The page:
On Nov. 4, North Dakota voters will consider whether to add a “personhood” amendment to their constitution. If this amendment, Measure 1, passes, North Dakota would become the first state to amend its constitution to define the “inalienable right to life” for humans as beginning at conception. (A similar measure is on the ballot in Colorado.)
Supporters claim the sole purpose is to ensure that North Dakota laws limiting abortion will be upheld. As our peer-reviewed study documenting hundreds of arrests and related detentions and state interventions makes clear, this claim is patently false.
Measure 1 is variously known by supporters as the “Life Begins at Conception,” “Inalienable Right to Life,” or the “Human Life” amendment. Their choice of framing is no accident: it’s hard to vote against life, right? Measure 1 would more accurately communicate what is at stake, however, if it were titled, “A Right to Life . . . Unless you are Pregnant” Amendment or possibly, the “You Can Kill a Pregnant Women in an Attempt to Save a Fetus” Amendment. If this amendment passes — giving fertilized eggs, embryos, and fetuses a right to life that the state must protect — women who become pregnant risk losing their own right to life.
Angela Carder was 27 years old and 25-weeks pregnant when she suffered a recurrence of cancer. When she became critically ill, she (with the support of her doctors, her husband, and her parents) decided that everything should be done to keep her alive for as long as possible. The hospital called an emergency hearing to determine the rights of the fetus. A lawyer appointed for the fetus argued that the fetus had a right to life. Even though it was understood that moving Carder from intensive care against her will, bringing her to a surgical ward, and making her submit to the surgery could kill her, Carder was forced to have the operation.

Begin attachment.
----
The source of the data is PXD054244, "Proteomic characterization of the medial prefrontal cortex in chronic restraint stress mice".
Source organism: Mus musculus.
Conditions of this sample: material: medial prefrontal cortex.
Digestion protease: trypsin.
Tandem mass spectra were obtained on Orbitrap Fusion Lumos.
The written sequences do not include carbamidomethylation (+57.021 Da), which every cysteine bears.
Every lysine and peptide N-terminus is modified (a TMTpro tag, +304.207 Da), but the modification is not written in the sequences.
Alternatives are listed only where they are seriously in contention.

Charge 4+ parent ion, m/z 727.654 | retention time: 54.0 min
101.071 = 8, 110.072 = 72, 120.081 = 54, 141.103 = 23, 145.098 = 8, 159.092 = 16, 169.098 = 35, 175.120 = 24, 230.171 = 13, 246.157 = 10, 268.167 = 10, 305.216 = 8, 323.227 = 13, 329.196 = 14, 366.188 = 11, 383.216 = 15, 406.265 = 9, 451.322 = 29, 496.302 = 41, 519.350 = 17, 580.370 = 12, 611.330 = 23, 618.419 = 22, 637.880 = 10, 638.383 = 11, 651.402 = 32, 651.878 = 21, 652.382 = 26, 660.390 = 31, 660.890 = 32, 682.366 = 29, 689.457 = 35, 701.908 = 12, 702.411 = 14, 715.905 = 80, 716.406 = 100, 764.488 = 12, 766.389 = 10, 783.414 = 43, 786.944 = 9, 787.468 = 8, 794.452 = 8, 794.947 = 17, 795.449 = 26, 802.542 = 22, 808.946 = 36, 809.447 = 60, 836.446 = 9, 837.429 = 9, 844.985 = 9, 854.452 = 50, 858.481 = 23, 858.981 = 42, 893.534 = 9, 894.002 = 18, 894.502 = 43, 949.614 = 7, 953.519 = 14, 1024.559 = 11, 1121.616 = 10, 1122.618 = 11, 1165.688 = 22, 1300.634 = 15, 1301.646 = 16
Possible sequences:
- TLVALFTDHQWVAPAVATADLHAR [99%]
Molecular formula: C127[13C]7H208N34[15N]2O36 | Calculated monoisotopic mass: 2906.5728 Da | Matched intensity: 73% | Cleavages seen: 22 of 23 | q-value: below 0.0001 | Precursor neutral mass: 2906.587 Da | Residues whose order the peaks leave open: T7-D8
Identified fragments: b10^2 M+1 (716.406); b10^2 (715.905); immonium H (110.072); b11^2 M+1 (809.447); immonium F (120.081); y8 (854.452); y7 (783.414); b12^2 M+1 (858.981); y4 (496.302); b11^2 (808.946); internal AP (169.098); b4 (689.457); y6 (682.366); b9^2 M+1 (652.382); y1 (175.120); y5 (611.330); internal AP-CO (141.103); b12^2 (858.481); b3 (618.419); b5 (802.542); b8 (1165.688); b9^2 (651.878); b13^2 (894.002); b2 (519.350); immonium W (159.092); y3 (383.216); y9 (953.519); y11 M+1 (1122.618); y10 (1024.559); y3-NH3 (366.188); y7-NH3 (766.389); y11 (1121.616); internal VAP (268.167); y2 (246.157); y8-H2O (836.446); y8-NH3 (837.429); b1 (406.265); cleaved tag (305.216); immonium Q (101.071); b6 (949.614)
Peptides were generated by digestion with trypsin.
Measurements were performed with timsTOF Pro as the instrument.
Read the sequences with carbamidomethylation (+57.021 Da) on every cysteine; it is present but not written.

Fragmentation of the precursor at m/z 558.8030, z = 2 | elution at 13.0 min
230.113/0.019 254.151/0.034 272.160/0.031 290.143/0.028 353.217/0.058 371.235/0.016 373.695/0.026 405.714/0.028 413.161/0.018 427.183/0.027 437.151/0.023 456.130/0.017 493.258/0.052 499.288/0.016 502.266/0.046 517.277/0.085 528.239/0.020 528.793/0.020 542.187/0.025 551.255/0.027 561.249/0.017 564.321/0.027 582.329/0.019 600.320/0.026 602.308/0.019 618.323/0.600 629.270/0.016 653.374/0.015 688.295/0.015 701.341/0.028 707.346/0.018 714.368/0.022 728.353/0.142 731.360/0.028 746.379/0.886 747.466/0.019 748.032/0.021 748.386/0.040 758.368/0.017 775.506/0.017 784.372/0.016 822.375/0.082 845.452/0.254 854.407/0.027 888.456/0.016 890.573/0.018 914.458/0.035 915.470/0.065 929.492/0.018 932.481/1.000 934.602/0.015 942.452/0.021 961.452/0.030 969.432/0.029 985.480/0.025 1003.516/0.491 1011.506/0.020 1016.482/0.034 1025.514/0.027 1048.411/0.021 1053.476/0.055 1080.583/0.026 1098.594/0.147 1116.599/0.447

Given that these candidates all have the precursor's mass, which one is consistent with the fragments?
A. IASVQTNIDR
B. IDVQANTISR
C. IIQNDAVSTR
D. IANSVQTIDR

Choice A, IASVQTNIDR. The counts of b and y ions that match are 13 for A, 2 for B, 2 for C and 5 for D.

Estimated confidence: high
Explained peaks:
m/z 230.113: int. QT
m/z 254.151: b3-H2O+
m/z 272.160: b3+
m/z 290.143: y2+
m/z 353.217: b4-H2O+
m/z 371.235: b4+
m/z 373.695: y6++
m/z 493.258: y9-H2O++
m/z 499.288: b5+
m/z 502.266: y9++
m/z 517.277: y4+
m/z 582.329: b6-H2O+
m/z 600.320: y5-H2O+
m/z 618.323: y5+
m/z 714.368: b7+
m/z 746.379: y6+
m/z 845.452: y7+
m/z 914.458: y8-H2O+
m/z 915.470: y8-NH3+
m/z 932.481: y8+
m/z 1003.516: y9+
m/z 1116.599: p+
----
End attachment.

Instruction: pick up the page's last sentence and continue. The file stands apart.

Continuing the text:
Neither Angela Carder nor her fetus survived. An appellate court eventually held that these actions were wrong, but not before Ms. Carder lost her right to life.
As Carder case illustrates, the proposed amendment would give those who disagree with a pregnant woman’s medical decisions the authority — if not the obligation — to intervene and to subject pregnant women to emergency court hearings, and the arrests — total deprivation of liberty — necessary to hold them down and carry out involuntary surgery and state ordered treatments. In this regard, Measure 1 might be better known as “The No Rights to Due Process, Liberty, Medical Decision-making, or Privacy for Pregnant People” Amendment.
Measure 1 would justify stripping women of rights from the moment they become pregnant in the name of “protecting” the right to life of fertilized eggs, embryos, and fetuses. Our research documents cases throughout the United States in which claims of rights of the unborn informed the state’s actions. In Iowa, a pregnant woman who fell down a flight of stairs was arrested for attempted feticide. In Utah, a woman gave birth to twins; one was stillborn. She was arrested for murder based on the argument that her decision to delay having cesarean surgery was the reason for the stillbirth. In Wisconsin, Wyoming, New York, and South Carolina, women who drank alcohol while pregnant have been arrested for child abuse.
When challenged, such cases are often dismissed because state laws do not actually authorize the arrest. Yet, these and other cases demonstrate that if Measure 1 passes, pregnant women who experience a miscarriage or stillbirth or otherwise are alleged to harm or even risk harm to the fertilized eggs, embryos, or fetuses they carry would face the threat of prosecution and incarceration.